Gleaned from here: I often wondered about why people obeyed the king in all the stories told to children. Of course the ostensible answer was that you always obeyed the king, but there were obviously always a few smart individuals at any place and time who questioned tradition; why did they obey the king? As a teenager I began to see in the stories that there were a few concentric circles of people about the king; each circle controlled the next outer circle thru some form of granting favors. The outer circles collectively protected the authority of the inner circles for their own good; they did this by fair means or by foul.

The question by cynics is “Is there any other form of government today?” and if so “How does it work?”. One way to think about this question is the form of favors granted. In the old Soviet union, as in the pre Enlightenment kingdoms, the favors were prestige and perquisites. I very much doubt that Stalin had a secret bank account with millions stashed away. He had power and all the things that money could buy. So did those near him.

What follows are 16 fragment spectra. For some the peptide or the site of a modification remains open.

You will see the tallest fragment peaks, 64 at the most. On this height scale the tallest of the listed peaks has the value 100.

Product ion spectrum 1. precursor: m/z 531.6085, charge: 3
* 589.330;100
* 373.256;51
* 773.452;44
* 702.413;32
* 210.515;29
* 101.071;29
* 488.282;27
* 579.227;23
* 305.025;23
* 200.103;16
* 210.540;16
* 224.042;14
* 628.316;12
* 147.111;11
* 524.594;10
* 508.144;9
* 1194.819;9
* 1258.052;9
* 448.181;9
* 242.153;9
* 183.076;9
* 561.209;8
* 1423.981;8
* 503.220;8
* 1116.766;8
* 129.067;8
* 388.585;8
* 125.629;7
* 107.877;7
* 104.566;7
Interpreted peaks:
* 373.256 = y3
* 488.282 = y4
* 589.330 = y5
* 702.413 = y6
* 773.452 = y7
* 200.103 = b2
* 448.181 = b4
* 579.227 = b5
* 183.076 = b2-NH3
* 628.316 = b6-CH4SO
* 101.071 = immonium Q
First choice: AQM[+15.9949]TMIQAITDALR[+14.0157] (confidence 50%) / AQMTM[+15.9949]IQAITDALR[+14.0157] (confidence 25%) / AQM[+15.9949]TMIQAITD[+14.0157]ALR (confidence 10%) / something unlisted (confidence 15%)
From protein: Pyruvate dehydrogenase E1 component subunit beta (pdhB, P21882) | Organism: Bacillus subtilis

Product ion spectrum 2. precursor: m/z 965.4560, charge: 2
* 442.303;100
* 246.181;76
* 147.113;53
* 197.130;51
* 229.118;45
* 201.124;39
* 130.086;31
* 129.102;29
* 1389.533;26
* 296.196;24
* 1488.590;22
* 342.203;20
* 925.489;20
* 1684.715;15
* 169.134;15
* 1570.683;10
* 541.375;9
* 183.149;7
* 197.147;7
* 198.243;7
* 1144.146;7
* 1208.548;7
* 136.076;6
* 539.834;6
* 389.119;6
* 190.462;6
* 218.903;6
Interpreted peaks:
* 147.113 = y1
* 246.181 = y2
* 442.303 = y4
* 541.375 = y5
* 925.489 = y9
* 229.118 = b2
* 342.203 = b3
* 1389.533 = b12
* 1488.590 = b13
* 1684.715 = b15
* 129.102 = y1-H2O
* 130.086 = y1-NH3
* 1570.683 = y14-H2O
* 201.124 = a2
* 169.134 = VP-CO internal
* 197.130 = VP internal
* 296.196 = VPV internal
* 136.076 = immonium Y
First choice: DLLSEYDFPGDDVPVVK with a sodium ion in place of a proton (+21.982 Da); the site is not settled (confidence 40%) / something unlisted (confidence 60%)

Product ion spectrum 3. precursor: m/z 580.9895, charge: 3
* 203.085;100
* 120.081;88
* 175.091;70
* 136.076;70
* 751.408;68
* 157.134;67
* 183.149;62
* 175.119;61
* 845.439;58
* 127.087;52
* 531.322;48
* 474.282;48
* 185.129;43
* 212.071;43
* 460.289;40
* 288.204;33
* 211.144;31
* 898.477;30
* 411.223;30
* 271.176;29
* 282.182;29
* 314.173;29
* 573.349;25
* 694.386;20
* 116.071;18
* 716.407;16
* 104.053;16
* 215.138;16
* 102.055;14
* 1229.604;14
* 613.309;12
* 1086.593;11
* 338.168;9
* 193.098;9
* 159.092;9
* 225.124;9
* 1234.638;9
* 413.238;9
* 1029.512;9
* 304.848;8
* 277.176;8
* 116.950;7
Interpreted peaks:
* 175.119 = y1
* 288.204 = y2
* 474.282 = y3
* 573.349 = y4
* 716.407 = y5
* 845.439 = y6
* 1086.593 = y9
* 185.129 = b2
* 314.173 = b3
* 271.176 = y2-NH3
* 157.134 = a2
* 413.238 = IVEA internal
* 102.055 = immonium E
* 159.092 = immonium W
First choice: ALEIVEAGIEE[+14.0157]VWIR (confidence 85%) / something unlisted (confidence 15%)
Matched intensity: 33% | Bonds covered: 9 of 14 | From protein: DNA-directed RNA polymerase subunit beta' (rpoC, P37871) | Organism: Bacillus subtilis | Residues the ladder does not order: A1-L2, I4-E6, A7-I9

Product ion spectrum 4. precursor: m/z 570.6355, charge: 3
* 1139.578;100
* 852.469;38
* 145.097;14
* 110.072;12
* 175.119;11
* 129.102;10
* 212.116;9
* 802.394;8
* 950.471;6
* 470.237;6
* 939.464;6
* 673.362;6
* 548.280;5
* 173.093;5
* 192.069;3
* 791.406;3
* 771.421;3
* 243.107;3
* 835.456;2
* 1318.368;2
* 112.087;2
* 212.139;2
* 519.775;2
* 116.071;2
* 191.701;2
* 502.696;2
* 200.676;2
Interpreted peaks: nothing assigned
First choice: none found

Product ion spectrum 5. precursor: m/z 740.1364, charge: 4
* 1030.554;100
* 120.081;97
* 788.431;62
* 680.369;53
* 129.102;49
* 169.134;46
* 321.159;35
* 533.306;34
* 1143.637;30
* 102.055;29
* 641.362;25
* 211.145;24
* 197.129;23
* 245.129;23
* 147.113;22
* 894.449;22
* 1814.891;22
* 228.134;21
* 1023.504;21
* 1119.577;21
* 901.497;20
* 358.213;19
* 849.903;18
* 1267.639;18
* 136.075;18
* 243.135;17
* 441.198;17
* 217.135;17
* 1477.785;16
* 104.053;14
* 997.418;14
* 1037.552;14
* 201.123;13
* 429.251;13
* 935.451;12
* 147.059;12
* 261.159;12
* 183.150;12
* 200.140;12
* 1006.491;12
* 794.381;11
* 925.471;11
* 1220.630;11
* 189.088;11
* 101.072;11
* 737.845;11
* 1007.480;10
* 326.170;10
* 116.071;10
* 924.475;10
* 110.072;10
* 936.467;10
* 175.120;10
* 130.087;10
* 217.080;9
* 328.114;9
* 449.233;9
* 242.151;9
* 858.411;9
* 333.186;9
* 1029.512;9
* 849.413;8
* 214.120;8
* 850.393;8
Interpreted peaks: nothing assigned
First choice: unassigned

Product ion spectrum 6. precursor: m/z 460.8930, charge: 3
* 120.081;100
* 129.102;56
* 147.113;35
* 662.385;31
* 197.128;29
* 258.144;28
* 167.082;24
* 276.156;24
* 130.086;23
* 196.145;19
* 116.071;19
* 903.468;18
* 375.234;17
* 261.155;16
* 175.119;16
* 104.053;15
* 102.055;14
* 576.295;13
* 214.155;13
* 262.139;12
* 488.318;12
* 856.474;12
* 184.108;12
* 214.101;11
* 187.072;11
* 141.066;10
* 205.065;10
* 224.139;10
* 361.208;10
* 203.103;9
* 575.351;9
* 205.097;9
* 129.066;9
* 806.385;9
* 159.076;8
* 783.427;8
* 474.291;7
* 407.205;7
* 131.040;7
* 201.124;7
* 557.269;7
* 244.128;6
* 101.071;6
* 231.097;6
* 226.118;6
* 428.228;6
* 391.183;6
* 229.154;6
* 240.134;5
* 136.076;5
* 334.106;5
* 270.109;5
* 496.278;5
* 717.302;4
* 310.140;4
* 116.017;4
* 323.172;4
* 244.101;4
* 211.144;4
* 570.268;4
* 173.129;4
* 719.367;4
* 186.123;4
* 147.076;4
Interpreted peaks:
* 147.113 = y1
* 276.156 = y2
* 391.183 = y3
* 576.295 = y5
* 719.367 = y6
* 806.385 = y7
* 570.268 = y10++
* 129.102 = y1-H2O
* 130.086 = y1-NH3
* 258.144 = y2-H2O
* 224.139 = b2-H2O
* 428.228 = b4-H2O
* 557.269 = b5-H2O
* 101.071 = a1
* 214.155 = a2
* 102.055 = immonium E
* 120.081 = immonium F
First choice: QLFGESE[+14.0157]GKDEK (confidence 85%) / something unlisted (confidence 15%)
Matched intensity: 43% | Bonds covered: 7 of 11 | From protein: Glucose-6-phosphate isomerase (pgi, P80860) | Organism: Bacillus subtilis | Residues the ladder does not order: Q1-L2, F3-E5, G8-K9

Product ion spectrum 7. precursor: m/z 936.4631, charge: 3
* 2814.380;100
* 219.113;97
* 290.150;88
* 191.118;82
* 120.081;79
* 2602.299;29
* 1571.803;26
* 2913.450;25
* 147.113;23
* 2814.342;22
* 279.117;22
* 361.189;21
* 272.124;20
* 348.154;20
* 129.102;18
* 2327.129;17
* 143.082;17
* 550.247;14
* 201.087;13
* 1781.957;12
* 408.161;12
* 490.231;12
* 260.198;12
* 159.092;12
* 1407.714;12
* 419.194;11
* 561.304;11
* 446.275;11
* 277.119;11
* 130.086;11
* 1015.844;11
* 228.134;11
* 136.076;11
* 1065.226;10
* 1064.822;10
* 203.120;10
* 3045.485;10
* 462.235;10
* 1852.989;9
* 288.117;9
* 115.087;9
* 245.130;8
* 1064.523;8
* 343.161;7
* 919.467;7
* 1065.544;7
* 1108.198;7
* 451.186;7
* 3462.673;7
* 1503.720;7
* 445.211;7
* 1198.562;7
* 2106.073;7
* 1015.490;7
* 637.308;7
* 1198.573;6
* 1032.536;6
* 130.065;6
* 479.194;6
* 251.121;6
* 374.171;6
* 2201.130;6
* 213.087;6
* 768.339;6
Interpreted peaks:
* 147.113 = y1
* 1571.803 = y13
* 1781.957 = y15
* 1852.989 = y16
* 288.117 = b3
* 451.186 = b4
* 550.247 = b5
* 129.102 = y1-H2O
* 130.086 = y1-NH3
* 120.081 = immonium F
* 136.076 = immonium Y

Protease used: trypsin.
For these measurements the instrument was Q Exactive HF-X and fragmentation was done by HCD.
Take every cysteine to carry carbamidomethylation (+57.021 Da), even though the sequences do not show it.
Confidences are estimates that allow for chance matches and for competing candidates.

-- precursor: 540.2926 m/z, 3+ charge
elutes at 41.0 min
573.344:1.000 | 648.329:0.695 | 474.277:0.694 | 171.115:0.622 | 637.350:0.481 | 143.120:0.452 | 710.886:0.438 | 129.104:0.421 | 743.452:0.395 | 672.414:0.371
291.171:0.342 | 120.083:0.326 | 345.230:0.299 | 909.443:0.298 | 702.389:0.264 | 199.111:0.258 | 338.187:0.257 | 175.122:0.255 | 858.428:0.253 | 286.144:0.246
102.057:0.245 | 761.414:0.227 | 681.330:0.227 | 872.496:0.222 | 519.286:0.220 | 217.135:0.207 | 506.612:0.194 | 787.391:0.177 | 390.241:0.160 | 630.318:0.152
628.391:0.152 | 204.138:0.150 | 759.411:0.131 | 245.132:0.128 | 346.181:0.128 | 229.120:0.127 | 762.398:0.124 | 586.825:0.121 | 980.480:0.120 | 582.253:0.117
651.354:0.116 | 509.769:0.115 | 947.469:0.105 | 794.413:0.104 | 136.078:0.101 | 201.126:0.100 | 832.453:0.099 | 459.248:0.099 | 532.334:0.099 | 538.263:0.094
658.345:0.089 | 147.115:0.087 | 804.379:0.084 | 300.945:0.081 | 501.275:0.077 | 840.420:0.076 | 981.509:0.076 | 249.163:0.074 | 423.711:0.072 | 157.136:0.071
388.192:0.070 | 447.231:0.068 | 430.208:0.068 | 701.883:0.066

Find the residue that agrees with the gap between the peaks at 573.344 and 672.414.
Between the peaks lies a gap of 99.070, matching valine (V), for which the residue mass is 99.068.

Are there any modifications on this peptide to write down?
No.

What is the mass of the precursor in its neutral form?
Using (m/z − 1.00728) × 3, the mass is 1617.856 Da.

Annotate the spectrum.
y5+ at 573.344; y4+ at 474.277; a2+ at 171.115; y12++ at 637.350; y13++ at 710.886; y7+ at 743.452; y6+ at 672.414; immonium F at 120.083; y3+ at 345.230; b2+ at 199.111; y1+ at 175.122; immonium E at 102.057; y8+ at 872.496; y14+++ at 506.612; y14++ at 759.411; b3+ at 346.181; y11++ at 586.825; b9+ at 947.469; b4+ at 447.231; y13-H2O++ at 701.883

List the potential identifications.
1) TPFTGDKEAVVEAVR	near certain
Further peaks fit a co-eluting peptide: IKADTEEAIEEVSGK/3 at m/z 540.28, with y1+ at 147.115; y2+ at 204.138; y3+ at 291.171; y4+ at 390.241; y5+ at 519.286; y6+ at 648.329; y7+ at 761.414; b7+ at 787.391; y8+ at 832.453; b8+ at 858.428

The modern Russian system sounds to me like the same plan with the convenience of money in place of the awkward perquisite system. The mechanism is the easy opportunity to cook the books and the favor from above is to look the other way. This explains the opinion commonly expressed in Russia that corruption is what holds the government together.

Russia is certainly not the only current manifestation of this pattern but the internal cynical commentators speak the same intellectual language as the west.

Recent internal notes from China describe the same pattern. The pattern seems to fit the organization of quite a few African governments today. Indeed is there any difference in this phenomenon and the properties that the ranking by Transparency International organizes?

The material below is weaker.

The next question is whether the countries near the good end of that list actually escape from the pattern and if so how—what is the nature of other stable power structures?

Democracy certainly challenges the pattern—does democracy thwart it? The cynic asks why people spend so much money getting elected. The counter cynic asks “Is that money well spent?”. Is the money to be seen as pushing a candidate, or pushing an attitude toward social patterns, such as economic and personal values? Is there a difference—one seems cynical; the other merely cheerleading.